Geekbench comes out of the gate illustrating exactly what we described. Single-threaded performance on the MacBook Pro is unparalleled. What's interesting is that the MSI notebook couldn't muster a multi-threaded win even with eight high-performance cores and 16 threads via Hyper Threading. Apple gets a clean win despite only having eight threads in total, including two efficiency cores. Like a toddler running as hard as it can, the M1 Mac mini can't keep up with the big dogs and their longer legs in the multi-threaded tests.
To keep everything on a level playing field, we stuck to OpenCL. The Macs can't run the CUDA or Vulkan version of this test, and the PCs can't run Metal. Every platform has OpenCL available, though. We call this chart Revenge of the Green Team. The NVIDIA RTX 3060 in our MSI testbed is much more powerful than the 14-core GPU in the slimmer M1 Pro. We should expect that from its 3,840 CUDA cores in comparison to just 1,792 in the Mac. In fact, the numbers scale pretty linearly on the OpenCL test; the M1 Pro is just under half as fast with just under half the resources. We'll have to see if it also has half the power draw (spoiler: it does). Also roughly linear is the progression from 8 cores in the M1's GPU to 14 cores in the M1 Pro's.
The web tests exploit the M1 Pro's single-threaded advantage taking a clean win over Tiger Lake, and in the case of Speedometer it's a pretty substantial win. Safari is surprisingly a bit slower than Chrome on the Mac, making unusual bedfellows of Apple and Google for the fastest web surfing mobile platform on the planet (to date; Alder Lake is coming). And because this test isn't hard on more than one core, the Mac mini finally doesn't have to settle for last place.
Cinebench once again neatly shows off Apple's single-threaded performance. Cupertino's single-threaded prowess has moved approximately nil since the M1's introduction, but that doesn't matter. Apple still ekes out a slight win. However, all the king's clock speed and all the king's threads successfully put Humpty Dumpty back up on the wall in the multi-threaded test, where Intel takes a sizable 18% victory.
It's time to move into the 3D portion of our tests. As good as the M1 Pro looked in the first half of our tests, we expect NVIDIA to be less eager to relinquish its crown on the graphics side. We'll start with GFXBench, which is probably more applicable to mobile devices -- as in phones and tablets -- thane notebooks with bigger thermal budgets. Both of these tests have some incredibly high frames per second values because they're not particularly challenging scenes. It's likely that these tests are fill rate limited more than CPU or anything else. The M1 Pro has the same 64 ROPs as a GeForce RTX 3060, and the scores roughly line up. Nothing really to see here.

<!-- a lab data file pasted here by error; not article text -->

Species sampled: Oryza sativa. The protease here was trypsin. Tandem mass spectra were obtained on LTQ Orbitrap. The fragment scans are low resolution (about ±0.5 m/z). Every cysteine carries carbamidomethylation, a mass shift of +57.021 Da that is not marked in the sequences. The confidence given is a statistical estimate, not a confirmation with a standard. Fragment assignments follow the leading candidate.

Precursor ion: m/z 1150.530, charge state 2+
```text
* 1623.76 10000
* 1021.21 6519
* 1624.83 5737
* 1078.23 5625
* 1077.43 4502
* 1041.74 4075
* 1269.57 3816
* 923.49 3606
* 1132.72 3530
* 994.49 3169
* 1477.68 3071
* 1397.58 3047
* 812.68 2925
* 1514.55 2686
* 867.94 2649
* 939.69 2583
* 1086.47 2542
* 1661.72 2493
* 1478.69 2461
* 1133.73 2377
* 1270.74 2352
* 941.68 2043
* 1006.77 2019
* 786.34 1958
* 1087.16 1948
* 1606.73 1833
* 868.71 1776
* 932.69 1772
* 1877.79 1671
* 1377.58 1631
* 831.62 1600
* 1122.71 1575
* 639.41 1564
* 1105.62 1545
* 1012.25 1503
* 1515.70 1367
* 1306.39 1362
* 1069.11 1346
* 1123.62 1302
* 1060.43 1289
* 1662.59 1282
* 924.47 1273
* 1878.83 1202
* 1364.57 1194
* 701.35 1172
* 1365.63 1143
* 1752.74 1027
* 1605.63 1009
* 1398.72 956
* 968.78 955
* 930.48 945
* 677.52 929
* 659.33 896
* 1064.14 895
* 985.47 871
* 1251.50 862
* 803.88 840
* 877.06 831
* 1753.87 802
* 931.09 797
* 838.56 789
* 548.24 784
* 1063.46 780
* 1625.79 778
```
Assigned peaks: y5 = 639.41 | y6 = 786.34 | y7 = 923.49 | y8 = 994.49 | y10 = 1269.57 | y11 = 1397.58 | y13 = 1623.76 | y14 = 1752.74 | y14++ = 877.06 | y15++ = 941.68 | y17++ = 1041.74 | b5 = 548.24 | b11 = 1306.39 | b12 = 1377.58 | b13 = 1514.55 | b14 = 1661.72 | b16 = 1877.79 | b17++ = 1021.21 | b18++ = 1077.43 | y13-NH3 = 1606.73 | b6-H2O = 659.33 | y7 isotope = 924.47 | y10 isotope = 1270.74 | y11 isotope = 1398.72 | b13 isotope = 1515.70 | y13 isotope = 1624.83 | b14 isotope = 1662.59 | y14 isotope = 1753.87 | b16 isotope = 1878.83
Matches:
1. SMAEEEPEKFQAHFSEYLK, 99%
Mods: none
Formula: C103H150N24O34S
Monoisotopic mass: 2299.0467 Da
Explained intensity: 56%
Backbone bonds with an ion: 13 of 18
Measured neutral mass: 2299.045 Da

3DMark Wild Life on macOS is actually 3DMark Wild Life for iOS. The Wild Life Extreme benchmark always runs offscreen at a resolution of 3,840 x 2,160, however, so there's not really any downside to running it this way. Here we start to see something closer to what we expected. The cut-down M1 Pro puts up a fight, but ultimately is only about 65% as fast as the MSI notebook's beefy GeForce RTX 3060. We expect that the 24-core GPU of the binned M1 Max could make this a much more interesting fight, and those notebooks happen to be in the MSI's price range.
Into the actual games is where the MacBook truly disappoints. We expected this not only because of the GPU deficiency, but also the current state of Mac games being almost exclusively x86-only, either as native Mac binaries or wrapped in Crossover, the WINE-for-Mac solution from CodeWeavers. Feral Interactive did the port of both GRID Autosport and Shadow of the Tomb Raider, and while they're native Mac games, they're still x86-only. Rosetta 2 comes to the rescue, but it's not enough. As a result, the MacBook Pro is still nearly 40% behind the PC with Xe and it gets trounced by the GeForce.
And lastly, Shadow of the Tomb Raider works the GPU pretty hard, somewhat numbing the effects of x86 emulation on the Mac. The scores here are roughly in line with what we expected from these GPUs based on resource counts and memory bandwidth. Tomb Raider is pretty playable at 1080p on the MacBook Pro at its Highest preset, but it's not nearly as smooth as it is on the PC with the NVIDIA graphics option.
Let's see how the battery life and power consumption work out.
2021 MacBook Pro Battery Life TestingThe HotHardware video playback battery life test uses a Windows batch file to play back a sample video a little more than seven minutes long on repeat, with a one-minute break between playthroughs. That test automatically records time elapsed to a text file, so when the system ultimately shuts down due to insufficient battery life, we know how long it was running. Batch files don't exist on the Mac, but shell scripts do, so I set about rewriting the HH battery playback test for the Mac. It will probably look familiar to Linux users and Mac-heads alike:
Meanwhile, the timer looks like this:
With our battery test as a guide and my rudimentary scripting skills, we've now perfectly replicated the Windows version of the test. I went to painstaking detail here because I was afraid nobody would believe me otherwise. Let's take a look at the results.